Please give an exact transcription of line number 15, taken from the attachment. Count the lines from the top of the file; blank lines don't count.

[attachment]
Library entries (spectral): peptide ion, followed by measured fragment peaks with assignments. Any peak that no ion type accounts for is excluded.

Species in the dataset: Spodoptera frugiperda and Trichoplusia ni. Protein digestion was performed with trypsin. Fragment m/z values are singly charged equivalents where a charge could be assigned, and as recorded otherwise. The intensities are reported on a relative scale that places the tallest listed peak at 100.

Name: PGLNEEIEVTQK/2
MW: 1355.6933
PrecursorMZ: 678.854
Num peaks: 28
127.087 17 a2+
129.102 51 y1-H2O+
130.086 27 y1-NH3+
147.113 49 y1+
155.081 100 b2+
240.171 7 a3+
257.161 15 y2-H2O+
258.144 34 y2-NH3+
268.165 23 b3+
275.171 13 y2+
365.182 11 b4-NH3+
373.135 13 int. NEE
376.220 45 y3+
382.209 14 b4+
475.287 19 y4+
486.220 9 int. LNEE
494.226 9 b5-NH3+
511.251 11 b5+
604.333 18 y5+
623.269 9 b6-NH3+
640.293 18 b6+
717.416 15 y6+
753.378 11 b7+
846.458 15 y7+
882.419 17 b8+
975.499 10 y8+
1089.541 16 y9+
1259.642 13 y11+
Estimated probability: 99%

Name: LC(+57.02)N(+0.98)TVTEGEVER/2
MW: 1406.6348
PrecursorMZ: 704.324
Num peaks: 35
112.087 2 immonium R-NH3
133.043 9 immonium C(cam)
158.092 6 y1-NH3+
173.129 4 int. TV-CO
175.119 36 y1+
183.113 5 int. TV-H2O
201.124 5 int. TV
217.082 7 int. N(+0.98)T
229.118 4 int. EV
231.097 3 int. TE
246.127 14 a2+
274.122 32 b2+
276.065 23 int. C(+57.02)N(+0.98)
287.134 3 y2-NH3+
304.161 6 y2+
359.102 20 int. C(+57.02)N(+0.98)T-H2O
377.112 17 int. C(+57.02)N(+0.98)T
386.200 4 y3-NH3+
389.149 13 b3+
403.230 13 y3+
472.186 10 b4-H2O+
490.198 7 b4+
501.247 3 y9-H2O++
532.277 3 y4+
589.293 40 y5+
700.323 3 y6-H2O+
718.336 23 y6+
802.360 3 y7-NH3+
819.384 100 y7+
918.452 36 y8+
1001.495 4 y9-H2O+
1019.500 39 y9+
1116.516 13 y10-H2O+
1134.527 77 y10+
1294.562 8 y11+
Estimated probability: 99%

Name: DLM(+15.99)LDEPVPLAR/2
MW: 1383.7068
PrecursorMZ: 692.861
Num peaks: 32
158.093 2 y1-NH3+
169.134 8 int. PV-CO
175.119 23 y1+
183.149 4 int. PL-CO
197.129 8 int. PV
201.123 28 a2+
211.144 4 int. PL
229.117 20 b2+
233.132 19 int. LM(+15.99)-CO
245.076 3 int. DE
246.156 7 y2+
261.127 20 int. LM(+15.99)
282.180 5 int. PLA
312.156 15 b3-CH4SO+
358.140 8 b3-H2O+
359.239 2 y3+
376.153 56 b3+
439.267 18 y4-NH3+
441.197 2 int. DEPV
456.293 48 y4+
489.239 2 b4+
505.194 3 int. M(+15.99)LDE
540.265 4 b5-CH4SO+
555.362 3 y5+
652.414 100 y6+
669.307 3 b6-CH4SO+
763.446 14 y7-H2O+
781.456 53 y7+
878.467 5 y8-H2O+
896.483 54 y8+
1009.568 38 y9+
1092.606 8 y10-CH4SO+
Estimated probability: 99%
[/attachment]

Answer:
268.165 23 b3+